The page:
Now I want to read you part of the statement that Governor Rossello issued today, saying that a thorough review is needed, even ordering that. He said, "This is about more than numbers. These are lives, real people, leaving behind loved ones and families. The government needs to work with sensibility and certainty in the process of certifying a death related to the hurricane." So a big step and also a change in tone for the government but no real details on how they will do this.

[10:45:06] They have tasked the Registry for Demographics as well as the Department of Public Safety with reviewing this, but no details on exactly how they will do this. Will they go certificate by certificate? Will they do more interviews? All of those details are yet to be known.

HARLOW: And, Leyla, you know, obviously we know you spent a great deal of time in Puerto Rico, a place very important to you personally, of course, but you dug up so much while you were there. One of the cases you've been highlighting actually helped push this new investigation forward. Is this right? In terms of pushing action from the government.

SANTIAGO: Right. That was Jose Pepe Sanchez. We brought several cases to the Department of Public Safety. The secretary there gave us his word that he would look into them. To his credit he did look into several of them and in the case of Pepe Sanchez, a gentlemen who died during Hurricane Maria, had a previous heart condition, but according to the family had quite a bit of an attack and died when they called 911.

Help did not come because it wasn't available given the elements that came with the hurricane, that death has now been added to that number 64. I spoke with the family, the wife, in tears, said that she now feels a sense of justice given that his case has been added and they are now qualified to get some kind of money to cover funeral expenses from FEMA.

BERMAN: Leyla Santiago, thanks to you, making a difference in Puerto Rico. Really appreciate your reporting.

All right. Under scrutiny because they spoke out. Now employees of the EPA say their e-mails are being monitored because they criticized the agency and White House policy. We're going to speak to the reporter who broke this story.


[10:51:16] BERMAN: All right. New concerns this morning among some employees at the EPA. "The New York Times" is reporting that EPA staffers say they are under scrutiny and so are their e-mails after these people expressed concern about the direction that the agency is going in.

HARLOW: That's right. To one of the reporters who broke this story, Eric Lipton of the "Times," joins us now.

Eric, reading it this morning, I mean, it's troubling. You speak to current EPA employees, former administrators, et cetera, and you described it in your words as a wave of fear among employees feeling as though they are tracked and monitored just for expressing beliefs about concern -- about the direction the agency is going in.

ERIC LIPTON, INVESTIGATIVE REPORTER, NEW YORK TIMES: Right. What's happened is that there's been a lot of changes going on at the Environmental Protection Agency and there are a fair number of folks that worked there who aren't too happy about what's happening and so they as individual citizens outside of work or at a union event or to their -- at lunch time with their colleagues are able to make comments about their frustration with what's happening.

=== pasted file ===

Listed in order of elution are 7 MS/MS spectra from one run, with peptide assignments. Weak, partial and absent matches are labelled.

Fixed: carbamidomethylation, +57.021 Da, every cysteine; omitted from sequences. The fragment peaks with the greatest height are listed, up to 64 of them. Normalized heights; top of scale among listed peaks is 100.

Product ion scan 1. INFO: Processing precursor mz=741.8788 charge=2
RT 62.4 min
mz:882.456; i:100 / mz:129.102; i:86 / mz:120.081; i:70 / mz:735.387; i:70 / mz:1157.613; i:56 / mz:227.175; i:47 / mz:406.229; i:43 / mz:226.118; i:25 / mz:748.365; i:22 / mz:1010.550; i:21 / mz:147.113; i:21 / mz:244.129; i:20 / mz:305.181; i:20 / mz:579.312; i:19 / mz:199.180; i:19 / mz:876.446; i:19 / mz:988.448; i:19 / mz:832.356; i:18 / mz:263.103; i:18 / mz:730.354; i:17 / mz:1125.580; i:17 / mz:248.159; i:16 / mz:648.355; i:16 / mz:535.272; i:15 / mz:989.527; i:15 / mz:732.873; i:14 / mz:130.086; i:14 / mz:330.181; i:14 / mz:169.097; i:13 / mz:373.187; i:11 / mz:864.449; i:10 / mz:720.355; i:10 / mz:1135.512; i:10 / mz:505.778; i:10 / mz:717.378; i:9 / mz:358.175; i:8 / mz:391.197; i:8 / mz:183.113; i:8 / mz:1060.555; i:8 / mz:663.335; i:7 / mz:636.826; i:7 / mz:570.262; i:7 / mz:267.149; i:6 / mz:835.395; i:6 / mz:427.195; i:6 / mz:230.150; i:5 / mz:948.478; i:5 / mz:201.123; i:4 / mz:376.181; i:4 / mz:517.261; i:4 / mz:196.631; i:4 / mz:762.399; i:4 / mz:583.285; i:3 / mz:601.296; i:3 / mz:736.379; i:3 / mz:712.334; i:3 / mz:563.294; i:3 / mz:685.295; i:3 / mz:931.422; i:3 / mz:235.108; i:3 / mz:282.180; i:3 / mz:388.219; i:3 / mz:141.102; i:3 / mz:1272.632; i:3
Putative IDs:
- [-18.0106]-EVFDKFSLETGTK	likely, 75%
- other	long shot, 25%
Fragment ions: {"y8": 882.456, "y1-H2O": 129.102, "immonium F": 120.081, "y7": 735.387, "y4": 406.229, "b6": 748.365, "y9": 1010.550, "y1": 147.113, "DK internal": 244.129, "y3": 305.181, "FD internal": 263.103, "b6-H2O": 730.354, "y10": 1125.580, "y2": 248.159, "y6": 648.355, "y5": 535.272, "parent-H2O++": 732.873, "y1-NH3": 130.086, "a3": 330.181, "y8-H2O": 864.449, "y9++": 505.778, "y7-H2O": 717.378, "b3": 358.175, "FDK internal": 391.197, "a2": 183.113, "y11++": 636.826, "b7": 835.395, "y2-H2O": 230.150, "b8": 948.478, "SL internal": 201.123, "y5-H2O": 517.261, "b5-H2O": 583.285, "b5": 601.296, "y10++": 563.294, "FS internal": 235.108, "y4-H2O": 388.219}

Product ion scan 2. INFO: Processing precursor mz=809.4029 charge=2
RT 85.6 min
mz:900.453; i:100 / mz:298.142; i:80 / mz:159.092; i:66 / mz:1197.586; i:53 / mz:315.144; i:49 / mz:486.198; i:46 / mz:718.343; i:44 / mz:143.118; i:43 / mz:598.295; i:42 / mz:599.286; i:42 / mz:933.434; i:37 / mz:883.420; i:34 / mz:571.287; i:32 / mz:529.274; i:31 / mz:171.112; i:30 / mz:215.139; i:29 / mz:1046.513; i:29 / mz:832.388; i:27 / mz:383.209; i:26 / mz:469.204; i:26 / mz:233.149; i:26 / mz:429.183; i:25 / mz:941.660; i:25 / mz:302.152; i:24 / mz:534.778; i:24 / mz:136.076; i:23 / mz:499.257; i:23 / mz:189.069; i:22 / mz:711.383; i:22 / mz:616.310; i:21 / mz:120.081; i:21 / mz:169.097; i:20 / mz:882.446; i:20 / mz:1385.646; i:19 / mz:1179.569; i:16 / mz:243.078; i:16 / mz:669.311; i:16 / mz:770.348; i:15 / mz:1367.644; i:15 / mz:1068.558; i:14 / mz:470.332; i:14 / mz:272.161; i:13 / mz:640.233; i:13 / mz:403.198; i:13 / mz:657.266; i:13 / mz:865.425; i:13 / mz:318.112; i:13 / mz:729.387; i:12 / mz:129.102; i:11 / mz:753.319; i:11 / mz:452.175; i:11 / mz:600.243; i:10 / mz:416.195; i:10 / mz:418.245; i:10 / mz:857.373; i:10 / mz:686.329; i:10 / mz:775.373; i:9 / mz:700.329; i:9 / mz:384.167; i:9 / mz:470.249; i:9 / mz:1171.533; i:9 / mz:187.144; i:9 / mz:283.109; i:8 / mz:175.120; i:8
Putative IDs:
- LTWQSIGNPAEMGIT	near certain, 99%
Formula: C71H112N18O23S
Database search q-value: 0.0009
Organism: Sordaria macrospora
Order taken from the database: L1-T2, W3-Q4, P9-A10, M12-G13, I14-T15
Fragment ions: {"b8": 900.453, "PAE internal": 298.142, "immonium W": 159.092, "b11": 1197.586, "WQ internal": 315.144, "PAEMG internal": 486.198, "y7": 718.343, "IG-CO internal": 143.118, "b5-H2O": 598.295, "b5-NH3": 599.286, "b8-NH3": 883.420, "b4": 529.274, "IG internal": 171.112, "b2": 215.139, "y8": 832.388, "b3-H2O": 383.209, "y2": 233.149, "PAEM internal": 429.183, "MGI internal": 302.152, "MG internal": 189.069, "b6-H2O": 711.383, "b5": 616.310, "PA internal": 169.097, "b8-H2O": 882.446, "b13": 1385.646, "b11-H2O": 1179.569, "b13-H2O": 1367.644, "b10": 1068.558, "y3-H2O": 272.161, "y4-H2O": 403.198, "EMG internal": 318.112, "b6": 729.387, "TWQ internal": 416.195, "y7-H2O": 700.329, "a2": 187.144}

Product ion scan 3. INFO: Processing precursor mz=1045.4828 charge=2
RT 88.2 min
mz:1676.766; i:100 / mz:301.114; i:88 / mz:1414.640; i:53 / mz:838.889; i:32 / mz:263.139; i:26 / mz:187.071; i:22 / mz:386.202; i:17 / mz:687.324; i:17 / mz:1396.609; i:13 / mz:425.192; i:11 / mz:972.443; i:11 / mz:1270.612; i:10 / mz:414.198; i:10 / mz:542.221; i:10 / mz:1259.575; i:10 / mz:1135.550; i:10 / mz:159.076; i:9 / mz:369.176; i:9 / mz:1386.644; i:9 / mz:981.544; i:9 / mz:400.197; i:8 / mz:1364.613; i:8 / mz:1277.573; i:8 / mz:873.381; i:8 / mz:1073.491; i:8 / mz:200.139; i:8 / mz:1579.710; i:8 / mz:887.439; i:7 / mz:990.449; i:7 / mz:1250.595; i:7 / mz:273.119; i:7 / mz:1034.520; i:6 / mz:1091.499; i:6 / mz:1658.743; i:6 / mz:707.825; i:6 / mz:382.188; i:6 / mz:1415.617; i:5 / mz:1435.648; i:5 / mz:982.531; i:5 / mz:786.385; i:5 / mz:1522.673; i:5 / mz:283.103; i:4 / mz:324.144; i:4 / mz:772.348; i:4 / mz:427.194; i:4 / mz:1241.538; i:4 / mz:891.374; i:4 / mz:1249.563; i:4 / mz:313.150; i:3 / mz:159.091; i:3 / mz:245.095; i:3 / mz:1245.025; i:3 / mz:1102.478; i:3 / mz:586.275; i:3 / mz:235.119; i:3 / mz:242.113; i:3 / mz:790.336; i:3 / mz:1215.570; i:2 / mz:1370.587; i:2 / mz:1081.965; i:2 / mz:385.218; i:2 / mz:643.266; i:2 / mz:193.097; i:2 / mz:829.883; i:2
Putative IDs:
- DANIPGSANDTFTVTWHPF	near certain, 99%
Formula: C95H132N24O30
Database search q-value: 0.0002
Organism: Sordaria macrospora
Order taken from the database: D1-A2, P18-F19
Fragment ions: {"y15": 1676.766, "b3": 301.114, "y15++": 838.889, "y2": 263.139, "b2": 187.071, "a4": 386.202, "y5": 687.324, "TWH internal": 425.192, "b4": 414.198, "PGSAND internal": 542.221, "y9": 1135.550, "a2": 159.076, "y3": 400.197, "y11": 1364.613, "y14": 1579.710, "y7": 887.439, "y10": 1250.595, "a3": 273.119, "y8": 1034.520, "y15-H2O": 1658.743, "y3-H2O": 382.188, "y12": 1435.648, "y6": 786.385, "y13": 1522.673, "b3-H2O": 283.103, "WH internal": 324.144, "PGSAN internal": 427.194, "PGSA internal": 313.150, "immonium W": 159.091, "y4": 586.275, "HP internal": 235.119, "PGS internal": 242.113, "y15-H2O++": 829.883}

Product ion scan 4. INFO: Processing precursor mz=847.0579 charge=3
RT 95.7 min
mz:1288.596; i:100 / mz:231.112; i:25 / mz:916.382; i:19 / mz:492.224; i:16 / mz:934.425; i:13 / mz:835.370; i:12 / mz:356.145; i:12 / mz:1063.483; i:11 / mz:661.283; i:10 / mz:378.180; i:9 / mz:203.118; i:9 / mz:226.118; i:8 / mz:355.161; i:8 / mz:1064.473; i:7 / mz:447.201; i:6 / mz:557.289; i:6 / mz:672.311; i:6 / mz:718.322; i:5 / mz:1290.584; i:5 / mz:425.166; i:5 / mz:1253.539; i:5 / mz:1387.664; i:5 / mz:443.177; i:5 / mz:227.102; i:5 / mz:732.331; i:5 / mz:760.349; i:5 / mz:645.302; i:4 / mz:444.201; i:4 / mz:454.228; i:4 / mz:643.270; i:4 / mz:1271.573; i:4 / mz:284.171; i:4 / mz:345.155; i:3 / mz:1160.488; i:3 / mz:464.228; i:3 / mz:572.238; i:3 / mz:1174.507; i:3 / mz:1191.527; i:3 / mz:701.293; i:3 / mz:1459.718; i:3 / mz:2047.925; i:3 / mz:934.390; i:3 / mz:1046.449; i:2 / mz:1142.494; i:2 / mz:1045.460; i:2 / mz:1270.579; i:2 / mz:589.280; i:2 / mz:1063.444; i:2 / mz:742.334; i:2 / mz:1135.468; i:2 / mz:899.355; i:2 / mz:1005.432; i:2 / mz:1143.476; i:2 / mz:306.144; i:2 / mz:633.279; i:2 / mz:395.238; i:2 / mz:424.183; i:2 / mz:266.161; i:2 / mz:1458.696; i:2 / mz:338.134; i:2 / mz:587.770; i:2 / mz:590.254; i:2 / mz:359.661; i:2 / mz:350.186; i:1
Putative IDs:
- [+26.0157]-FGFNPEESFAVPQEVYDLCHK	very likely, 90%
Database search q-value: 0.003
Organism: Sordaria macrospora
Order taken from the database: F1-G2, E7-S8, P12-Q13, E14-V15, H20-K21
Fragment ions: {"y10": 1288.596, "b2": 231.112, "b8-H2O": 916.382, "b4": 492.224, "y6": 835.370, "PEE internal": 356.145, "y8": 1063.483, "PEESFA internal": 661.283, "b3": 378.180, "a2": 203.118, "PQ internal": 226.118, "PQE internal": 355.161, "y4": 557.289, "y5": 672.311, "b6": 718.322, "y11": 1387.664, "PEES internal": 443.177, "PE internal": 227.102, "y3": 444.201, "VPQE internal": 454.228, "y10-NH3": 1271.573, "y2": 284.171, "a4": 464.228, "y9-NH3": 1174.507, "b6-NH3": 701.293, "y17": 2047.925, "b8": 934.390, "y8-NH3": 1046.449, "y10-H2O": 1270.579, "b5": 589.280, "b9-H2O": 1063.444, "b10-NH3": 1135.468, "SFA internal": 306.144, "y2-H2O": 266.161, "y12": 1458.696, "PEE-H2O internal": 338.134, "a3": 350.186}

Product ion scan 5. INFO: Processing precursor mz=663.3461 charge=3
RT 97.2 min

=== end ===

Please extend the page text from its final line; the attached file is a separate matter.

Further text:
And what's been happening is that there is a Republican opposition research group which is the kind of organization that will try to take down Democratic candidates that it doesn't like, but it is targeting its focus now on EPA employees who have been speaking up to raise questions about the agency.

BERMAN: So just get this straight, the EPA, the government is hiring an oppo agency to investigate EPA employees? Is that what's going on here?

LIPTON: No, it's not that exactly. What happened is that there's this oppo research agency which has been doing -- collecting information on EPA employees who are critical of Administrator Pruitt, and while that was under way the EPA decided to hire the same firm to do what it's calling media monitoring to track what news stories and social media commentary about the agency. So the same group that has been doing this oppo research sort of intelligence gathering on critical EPA employees has now been hired by the agency to do media monitoring. And that's where the two came together and it caused some controversy.

HARLOW: Right. So what is leadership? Scott Pruitt or his -- you know, those closely around him at the EPA, how are they responding to all of this reporting?

LIPTON: They're saying that this has been exaggerated, the significance of it, and in fact all they've done is essentially hired a clipping service that's going to collect newspaper stories and video clips from, you know, CNN and other places that mention the EPA. And they think that, you know, the fact that this -- that this company has an affiliate that has been tracking EPA employees is not relevant or related to the fact, you know, that they've happened to hire the same company to help do media monitoring and they think there's really nothing here of note.

BERMAN: And these are career EPA employees, correct? This is not -- these are not political appointees, holdovers for the Obama administration? LIPTON: That's right. And the thing that was interesting for me as I

was working on with my colleague Lisa, what we found was that there are people literally all over the United States, in Seattle, in Philadelphia, in Chicago, in Washington, whose e-mails are being tracked and who -- because they have said something, they went to a lunch and they spoke up, even in Facebook, they posted something or they, you know, are quoted in a newspaper and then suddenly they're the subject of a Freedom of Information request to ask for copies of their e-mails and someone is looking to see whether or not they're doing more than speaking to -- you know, there's anything more that they're doing that might be inappropriate and actually could be used against them.

HARLOW: And very quickly, a former head of the EPA under President Bush, a Republican, says this is very concerning.

LIPTON: Yes. I mean, it's creating a fair amount of distrust between the administrator and the people that work for him and it's -- it is definitely intimidating the staff and not a particularly good work environment, that's for sure.

HARLOW: Yes. All right. Eric Lipton, appreciate it. Thank you.

LIPTON: Thank you.

[10:55:04] BERMAN: Thanks, Eric.

A lot of news today. There's some brand new CNN reporting that the president is telling associates he thinks he's going to get a letter from the special counsel clearing him of any abuse inside the Russia probe and why allies of the president worry that this could lead the president to some kind of meltdown. A lot of news. Stay with us.


KATE BOLDUAN, CNN ANCHOR: Hello, everyone. I'm Kate Bolduan.